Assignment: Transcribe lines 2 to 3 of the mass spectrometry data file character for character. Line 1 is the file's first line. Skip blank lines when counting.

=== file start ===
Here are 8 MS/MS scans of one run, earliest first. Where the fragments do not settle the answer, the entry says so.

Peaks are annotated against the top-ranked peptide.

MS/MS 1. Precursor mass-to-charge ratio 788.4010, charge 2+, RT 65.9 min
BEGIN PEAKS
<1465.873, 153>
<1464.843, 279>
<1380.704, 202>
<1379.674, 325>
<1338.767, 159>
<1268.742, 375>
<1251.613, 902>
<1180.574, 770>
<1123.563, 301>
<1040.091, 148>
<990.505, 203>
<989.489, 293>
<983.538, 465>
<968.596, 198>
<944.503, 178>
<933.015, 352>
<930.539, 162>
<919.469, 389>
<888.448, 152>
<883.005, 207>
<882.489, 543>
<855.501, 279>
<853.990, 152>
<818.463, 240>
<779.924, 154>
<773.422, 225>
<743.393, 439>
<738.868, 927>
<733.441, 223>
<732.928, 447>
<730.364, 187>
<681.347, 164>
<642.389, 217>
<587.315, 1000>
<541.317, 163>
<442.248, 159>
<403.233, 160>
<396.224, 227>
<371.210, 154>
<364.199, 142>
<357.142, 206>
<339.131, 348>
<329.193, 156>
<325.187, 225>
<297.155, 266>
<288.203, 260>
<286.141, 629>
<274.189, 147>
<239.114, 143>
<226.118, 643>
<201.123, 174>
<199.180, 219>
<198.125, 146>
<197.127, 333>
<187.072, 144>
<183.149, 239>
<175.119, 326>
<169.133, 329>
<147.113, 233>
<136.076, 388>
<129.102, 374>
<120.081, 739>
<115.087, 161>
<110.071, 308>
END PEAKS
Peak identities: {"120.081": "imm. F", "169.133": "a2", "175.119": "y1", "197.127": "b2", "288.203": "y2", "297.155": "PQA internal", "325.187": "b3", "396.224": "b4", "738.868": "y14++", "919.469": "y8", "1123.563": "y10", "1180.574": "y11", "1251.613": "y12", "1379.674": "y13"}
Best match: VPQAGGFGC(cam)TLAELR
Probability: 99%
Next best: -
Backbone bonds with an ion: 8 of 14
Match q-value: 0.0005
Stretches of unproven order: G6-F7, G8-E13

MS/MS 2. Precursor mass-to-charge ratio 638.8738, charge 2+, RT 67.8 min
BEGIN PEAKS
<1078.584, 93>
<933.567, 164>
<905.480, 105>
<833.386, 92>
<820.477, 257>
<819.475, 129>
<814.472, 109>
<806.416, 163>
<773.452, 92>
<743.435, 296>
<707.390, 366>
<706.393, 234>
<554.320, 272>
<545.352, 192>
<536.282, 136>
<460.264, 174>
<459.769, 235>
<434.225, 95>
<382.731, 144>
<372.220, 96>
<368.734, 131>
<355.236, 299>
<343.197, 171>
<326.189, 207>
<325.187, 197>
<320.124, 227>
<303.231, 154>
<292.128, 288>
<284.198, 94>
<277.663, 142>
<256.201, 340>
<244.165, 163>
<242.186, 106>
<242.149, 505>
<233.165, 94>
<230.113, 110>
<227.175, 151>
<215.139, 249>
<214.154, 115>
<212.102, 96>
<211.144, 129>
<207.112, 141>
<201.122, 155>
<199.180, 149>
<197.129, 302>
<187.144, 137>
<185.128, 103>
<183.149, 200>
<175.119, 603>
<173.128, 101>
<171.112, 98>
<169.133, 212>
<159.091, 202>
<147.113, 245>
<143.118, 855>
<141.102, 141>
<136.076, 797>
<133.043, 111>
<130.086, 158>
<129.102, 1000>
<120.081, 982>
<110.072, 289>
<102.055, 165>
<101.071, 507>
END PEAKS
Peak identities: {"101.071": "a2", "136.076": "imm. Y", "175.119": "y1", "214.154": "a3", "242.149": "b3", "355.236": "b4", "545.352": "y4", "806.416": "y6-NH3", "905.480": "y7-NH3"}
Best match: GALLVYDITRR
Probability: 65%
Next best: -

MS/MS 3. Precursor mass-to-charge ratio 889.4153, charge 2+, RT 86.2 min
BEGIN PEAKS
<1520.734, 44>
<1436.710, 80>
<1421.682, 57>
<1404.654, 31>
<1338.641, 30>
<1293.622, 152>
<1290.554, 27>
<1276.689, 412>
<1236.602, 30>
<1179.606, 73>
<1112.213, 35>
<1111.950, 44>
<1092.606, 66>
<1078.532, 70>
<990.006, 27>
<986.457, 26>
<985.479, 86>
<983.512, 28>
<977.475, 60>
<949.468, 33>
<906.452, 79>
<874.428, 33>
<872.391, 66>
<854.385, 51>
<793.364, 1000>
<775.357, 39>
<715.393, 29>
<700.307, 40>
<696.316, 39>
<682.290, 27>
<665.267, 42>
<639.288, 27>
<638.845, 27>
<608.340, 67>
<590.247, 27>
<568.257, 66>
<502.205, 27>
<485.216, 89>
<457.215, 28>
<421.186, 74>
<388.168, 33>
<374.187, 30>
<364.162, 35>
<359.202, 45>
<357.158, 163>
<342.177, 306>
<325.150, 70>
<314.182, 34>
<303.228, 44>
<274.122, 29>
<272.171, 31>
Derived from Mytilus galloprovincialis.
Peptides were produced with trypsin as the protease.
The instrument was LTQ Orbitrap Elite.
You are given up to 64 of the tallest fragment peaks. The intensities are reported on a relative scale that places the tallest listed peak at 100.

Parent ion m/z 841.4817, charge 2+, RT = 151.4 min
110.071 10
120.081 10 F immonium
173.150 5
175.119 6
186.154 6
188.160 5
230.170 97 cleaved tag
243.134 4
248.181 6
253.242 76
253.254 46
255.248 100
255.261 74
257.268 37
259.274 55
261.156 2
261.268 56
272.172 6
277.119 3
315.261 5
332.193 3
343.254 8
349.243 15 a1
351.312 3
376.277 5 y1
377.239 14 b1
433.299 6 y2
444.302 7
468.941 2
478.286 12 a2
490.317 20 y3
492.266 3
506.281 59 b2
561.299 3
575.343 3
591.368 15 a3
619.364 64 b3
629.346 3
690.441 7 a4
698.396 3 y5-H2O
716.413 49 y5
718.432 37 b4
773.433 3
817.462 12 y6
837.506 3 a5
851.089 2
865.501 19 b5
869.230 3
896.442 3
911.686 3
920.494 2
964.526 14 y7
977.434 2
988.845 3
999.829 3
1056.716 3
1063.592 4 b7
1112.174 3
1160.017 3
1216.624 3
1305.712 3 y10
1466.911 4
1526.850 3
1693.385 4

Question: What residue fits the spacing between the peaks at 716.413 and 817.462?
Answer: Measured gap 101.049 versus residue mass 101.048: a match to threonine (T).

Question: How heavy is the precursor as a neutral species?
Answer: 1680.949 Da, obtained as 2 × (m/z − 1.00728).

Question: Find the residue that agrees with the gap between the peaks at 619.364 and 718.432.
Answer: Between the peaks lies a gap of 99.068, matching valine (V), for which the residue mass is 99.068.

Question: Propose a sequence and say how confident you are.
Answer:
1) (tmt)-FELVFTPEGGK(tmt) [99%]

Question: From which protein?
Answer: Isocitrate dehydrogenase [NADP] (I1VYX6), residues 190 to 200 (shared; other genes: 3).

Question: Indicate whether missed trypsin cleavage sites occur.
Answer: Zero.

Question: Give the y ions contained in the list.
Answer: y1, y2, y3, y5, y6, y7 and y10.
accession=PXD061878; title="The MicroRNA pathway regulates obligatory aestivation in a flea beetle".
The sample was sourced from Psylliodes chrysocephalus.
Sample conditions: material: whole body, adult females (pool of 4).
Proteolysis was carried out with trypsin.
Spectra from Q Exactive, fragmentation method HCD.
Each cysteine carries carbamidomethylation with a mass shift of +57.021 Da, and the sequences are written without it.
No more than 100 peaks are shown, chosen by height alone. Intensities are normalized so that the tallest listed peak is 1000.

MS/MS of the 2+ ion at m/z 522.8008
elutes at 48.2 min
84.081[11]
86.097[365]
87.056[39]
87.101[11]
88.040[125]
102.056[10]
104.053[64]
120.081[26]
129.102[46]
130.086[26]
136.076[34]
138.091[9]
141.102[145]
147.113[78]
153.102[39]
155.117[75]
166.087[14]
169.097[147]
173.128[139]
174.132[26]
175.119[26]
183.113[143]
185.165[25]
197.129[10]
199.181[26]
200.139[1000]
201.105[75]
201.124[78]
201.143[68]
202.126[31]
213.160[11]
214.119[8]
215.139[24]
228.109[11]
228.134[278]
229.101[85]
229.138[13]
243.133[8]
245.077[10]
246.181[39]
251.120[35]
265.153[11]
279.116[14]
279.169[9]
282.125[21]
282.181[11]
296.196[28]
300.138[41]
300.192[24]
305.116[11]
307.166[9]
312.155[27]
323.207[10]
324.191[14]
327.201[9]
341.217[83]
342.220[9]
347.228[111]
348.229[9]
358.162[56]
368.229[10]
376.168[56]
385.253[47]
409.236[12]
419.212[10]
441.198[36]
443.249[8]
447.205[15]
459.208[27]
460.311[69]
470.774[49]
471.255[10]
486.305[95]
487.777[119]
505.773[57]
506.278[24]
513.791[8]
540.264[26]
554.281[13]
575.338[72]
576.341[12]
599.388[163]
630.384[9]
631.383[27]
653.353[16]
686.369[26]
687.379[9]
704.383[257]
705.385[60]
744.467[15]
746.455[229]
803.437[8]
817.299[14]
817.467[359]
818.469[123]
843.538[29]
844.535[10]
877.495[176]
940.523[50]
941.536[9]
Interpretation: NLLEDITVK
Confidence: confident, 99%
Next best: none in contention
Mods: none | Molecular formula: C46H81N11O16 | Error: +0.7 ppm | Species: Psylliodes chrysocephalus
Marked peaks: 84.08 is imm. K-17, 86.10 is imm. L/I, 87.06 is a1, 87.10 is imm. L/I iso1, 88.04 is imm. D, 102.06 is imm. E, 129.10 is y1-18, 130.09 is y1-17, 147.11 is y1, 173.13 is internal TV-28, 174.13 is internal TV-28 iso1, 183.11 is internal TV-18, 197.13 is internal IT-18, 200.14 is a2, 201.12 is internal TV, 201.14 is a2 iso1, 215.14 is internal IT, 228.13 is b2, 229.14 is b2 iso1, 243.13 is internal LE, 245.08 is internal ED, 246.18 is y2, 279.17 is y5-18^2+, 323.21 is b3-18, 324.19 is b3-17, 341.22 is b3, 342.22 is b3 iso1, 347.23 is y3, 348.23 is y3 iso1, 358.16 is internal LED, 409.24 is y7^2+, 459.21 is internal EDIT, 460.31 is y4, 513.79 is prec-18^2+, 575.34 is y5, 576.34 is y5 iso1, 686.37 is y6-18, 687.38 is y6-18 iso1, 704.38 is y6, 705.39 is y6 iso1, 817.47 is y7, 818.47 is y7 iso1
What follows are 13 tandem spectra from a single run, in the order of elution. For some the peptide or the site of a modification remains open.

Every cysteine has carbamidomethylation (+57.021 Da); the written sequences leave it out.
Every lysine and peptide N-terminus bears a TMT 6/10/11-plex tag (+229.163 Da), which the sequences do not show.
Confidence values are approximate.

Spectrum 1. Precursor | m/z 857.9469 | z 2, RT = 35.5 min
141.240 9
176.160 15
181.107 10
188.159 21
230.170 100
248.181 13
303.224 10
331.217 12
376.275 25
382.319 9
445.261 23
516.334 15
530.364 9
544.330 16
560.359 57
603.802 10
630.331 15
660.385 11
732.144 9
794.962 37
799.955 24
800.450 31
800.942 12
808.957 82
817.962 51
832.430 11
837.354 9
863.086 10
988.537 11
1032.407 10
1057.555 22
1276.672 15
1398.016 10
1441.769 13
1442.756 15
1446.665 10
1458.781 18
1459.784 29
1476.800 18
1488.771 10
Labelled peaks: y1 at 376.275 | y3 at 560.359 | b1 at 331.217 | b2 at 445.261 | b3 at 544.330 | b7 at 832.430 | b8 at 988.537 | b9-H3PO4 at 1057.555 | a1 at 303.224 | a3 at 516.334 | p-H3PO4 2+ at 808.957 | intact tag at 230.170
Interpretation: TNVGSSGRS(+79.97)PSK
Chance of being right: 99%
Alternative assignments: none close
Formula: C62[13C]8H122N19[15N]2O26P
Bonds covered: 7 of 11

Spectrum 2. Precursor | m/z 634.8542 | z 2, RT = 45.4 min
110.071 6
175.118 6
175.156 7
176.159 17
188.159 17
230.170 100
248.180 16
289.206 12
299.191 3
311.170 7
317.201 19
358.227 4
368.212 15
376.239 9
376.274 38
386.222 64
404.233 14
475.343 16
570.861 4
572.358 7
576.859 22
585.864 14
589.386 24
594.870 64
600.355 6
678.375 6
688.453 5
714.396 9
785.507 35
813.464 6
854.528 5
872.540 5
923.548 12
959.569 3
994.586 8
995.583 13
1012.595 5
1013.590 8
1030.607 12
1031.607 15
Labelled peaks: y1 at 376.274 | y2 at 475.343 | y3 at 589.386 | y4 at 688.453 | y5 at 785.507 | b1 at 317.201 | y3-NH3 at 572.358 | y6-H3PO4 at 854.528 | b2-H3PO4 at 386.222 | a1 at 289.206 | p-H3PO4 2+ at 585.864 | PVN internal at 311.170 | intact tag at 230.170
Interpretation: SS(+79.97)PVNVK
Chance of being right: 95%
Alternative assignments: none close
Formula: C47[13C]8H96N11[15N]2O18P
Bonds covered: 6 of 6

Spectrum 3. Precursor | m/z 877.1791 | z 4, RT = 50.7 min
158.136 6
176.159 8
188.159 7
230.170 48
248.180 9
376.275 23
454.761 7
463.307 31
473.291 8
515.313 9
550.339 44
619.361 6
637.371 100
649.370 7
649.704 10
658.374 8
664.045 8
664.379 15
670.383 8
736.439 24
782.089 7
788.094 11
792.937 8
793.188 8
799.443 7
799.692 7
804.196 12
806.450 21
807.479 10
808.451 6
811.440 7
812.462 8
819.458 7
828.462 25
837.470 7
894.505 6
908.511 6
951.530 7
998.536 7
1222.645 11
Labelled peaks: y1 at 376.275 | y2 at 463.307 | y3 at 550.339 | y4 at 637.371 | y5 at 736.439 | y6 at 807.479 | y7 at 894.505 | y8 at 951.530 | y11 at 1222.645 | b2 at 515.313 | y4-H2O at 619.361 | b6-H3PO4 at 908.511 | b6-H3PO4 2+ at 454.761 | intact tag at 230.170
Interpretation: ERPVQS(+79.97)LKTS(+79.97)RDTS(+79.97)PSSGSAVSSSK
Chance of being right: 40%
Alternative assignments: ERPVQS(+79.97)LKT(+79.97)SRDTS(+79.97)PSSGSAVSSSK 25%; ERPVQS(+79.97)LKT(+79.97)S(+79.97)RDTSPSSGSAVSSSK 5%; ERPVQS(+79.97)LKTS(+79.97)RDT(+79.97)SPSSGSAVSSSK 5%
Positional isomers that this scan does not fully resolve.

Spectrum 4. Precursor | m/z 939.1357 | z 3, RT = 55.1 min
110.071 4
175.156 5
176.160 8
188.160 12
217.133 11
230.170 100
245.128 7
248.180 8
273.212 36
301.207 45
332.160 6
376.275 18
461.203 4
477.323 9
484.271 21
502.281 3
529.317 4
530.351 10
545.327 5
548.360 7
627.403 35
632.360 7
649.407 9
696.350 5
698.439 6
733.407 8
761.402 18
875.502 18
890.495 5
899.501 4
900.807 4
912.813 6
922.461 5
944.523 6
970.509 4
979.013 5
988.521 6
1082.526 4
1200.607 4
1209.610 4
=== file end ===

Peaks are annotated against the top-ranked peptide.

MS/MS 1. Precursor mass-to-charge ratio 788.4010, charge 2+, RT 65.9 min